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Three-Stage Compton Camera Image Resolution Losses Due Detector Effects


D Mackin

D Mackin1*, J Polf2, S Peterson3, S Beddar1, (1) MD Anderson Cancer Center, Houston, TX, (2) Oklahoma State University, Stillwater, OK, (3) University of Cape Town, Capetown, ZA, South Africa

MO-G-BRA-6 Monday 5:15:00 PM - 6:00:00 PM Room: Ballroom A

Purpose: Three-stage Compton camera (CC) imaging systems may provide an effective means of detecting and imaging the prompt gamma (PG) radiation emitted from tissue during proton therapy. For these systems to be clinically viable, the resolution of the CC images should be better than the treatment planning margins, ~3 mm. Detector inaccuracies in the measured gamma interaction positions and energy depositions and Doppler broadening limit the image resolution. The purpose of our study was to determine the inherent limitations of the image resolution due to these detector effects

Methods: Using the Geant4 Monte Carlo software program, a three-stage CC detecting radiation from both gamma point sources and prompt gamma radiation emitted during proton therapy was simulated. To simulate the effects of the detector energy and spatial resolutions an independent, identically distributed random uncertainty term was applied to the MC calculated energy depositions and interaction positions. Doppler broadening was modeled using Geant4. The effects were then measured using the distance of closest approach and the point of closest approach.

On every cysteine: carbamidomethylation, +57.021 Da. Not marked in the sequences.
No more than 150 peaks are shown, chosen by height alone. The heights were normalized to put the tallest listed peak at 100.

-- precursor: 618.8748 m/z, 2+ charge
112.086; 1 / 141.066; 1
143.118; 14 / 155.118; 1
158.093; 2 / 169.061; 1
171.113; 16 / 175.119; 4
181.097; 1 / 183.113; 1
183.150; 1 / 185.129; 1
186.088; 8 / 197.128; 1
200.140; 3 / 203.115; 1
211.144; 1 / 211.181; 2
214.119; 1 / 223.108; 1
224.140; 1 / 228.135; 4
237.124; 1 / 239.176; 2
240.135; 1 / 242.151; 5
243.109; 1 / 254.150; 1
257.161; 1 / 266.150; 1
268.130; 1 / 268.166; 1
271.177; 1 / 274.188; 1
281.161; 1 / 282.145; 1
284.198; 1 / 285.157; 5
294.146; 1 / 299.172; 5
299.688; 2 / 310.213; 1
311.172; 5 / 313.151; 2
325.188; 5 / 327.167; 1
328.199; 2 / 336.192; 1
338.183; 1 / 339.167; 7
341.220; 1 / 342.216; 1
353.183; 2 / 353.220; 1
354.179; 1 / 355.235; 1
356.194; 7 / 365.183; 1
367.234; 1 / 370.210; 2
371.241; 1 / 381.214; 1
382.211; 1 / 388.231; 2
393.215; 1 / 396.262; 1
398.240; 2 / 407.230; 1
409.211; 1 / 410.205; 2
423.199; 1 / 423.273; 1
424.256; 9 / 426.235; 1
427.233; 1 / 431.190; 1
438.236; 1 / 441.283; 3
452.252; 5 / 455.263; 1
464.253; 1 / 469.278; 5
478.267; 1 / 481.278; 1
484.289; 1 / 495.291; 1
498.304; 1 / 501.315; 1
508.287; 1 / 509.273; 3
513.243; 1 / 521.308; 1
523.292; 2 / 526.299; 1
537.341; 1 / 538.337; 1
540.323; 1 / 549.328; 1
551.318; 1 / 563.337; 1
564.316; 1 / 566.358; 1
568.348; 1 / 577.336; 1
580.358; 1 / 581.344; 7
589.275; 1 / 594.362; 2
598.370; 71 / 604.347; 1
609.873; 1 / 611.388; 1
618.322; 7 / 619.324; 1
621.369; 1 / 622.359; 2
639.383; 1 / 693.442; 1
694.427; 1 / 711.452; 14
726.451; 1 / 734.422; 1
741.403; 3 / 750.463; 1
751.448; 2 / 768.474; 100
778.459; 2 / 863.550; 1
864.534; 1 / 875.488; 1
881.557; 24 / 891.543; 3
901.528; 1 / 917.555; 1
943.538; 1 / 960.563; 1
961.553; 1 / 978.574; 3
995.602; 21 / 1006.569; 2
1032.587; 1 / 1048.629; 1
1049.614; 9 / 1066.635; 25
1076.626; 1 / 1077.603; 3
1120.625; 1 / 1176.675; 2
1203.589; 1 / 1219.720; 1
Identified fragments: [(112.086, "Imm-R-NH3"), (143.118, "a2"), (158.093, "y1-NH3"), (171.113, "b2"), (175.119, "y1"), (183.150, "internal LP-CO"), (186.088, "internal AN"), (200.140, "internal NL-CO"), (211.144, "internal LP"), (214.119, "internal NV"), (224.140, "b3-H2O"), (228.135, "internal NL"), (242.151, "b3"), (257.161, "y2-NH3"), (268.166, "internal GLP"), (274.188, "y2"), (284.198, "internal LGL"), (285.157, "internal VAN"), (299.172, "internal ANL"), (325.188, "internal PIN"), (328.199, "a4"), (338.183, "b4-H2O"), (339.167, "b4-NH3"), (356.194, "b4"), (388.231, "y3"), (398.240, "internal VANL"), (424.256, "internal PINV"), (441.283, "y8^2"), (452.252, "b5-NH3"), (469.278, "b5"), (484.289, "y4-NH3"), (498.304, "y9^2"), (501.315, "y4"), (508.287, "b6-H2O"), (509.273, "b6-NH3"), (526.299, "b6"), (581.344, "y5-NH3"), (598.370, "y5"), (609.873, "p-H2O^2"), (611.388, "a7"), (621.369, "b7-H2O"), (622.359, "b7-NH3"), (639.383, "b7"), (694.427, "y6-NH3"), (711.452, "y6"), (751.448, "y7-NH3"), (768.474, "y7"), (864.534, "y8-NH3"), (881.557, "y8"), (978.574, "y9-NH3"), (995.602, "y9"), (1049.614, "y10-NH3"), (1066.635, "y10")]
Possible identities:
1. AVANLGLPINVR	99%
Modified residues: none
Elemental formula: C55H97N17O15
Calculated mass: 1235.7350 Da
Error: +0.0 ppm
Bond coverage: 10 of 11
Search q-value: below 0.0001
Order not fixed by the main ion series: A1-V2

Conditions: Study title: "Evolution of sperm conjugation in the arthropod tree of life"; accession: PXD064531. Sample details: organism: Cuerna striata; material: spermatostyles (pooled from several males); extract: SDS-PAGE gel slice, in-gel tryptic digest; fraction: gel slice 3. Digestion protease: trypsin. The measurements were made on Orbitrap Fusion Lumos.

Results: The major effect of Doppler broadening was to increase the size of the tails of the spatial distributions. Its effect on the full width at half maximum of the point spread function was less than 2 mm. The lateral and energy resolutions of the detector stages moderately enhanced the effects of Doppler broadening, but for the tested values of detector depth resolution, no additional effect was evident. The detector effects changed the depth of the distal falloff for PG emitted during proton therapy by < 1 mm.

Conclusions: The spatial and energy resolutions of three-stage CCs are sufficient for PG imaging during proton therapy. However, because the detector effects render many of the detected gammas unusable for reconstruction, the overall efficiency of the CC is reduced.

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